JLF 2012: Writing fraternity divided over 'Satanic Verses' protest
The writing fraternity at Jaipur Literature Festival appears divided over actions of a group of authors who read from his banned book as a mark of protest.
Jaipur: They opposed any move to force Salman Rushdie to cancel his India visit, but the writing fraternity at Jaipur Literature Festival appears divided over actions of a group of authors who read from his banned book as a mark of protest.
Ever since Rushdie's visit was announced to the festival it has been an issue overshadowing other aspects of the literary gathering. The controversial writer continued to create ripples with four authors reading from his banned book Satanic Verses yesterday after he announced cancellation of his visit only to be repudiated by the festival organisers who said they did not give consent for such actions.
In fact, the festival issued a strong statement last night making it clear that it was authors who were responsible for their actions as they had gone ahead even after being stopped by the organisers.
Author S Anand reacted strongly at a session against the organisers' actions.
"I support the stand taken by Hari Kunzru, Amitava Kumar, Jeet Thayil and Ruchir Joshi. I have sympathy for Rusdhie. And I want to express my outrage over the organisers who have acted with pusillanimity," said Anand.
Others were less stringent and more ambivalent over the events, with most saying that the festival organisers were responsible for the entire event and could not have allowed violation of law from their platform.
"The organisers were quite right as they are responsible not only to the readers but also to other delegates and they have to take care of so many things. As for the writers, their's too was a democratic right and they excercised it," said playwright Girish Karnad.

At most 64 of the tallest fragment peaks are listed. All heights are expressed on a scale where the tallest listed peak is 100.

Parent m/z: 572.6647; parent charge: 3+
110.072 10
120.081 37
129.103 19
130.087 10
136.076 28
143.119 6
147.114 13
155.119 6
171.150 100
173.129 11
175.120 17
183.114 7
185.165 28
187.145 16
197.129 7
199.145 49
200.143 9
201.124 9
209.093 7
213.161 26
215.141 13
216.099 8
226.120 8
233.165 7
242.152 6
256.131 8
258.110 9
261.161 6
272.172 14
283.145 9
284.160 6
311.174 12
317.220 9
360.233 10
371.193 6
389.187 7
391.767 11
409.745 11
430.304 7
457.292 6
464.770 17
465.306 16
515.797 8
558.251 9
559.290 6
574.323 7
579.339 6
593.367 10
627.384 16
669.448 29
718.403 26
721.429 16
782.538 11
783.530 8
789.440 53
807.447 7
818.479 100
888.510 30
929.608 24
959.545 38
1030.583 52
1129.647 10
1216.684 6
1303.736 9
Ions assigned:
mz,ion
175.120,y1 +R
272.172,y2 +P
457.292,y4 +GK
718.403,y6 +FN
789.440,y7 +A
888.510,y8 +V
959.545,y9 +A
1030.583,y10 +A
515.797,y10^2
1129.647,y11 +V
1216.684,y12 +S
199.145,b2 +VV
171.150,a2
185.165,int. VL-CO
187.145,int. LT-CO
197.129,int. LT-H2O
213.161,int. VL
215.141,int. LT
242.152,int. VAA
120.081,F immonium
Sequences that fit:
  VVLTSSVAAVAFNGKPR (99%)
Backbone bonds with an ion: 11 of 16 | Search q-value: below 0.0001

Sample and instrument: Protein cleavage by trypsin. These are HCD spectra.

Eminent Malayalam author K Satchidanandan said the events of the day set him thinking and even when he was all for free speech, he believed some kind of restraint was needed here to prevent stoking unnecessary controversy.
"This morning I received a text from my daughter saying you should also read something from Rushdie. I respect that feeling and I wouldn't mind taking responsibility for my action, but then it might be putting organisers in some kind of problematic situation," said the author.
"There are other ways of protesting too. In fact, it was coming up in every setion in one form or other... there could have been some restraint, also from the organisers who came up with a statement dissociating themselves from the authors," Satchidanandan said.
Others said the authors knew what they were doing and would take responsibility for it.
Amish Tripathi said the matter was one between the organisers and the authors who read the text, while Sidharth Gigoo said the authors knew exactly what they were doing as well as the consequences of their act.
Writer Chetan Bahagat urged people "not to make heroes out of people who are banned".
"Let's not make heroes out of those people who are banned," the author said.
Maintaining that violence and taking law into ones hands is not acceptable, he said "everyone has the right to condemn things which they find offending.
"If you have written something that hurts people, people have the right to condemn it. Of course taking law in your hands is not right," Bhagat added.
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In a statement released by his representatives in India, Rushdie confirmed that he will not be attending the festival as he has been told that paid assassins were on their way to Jaipur in a quest for him.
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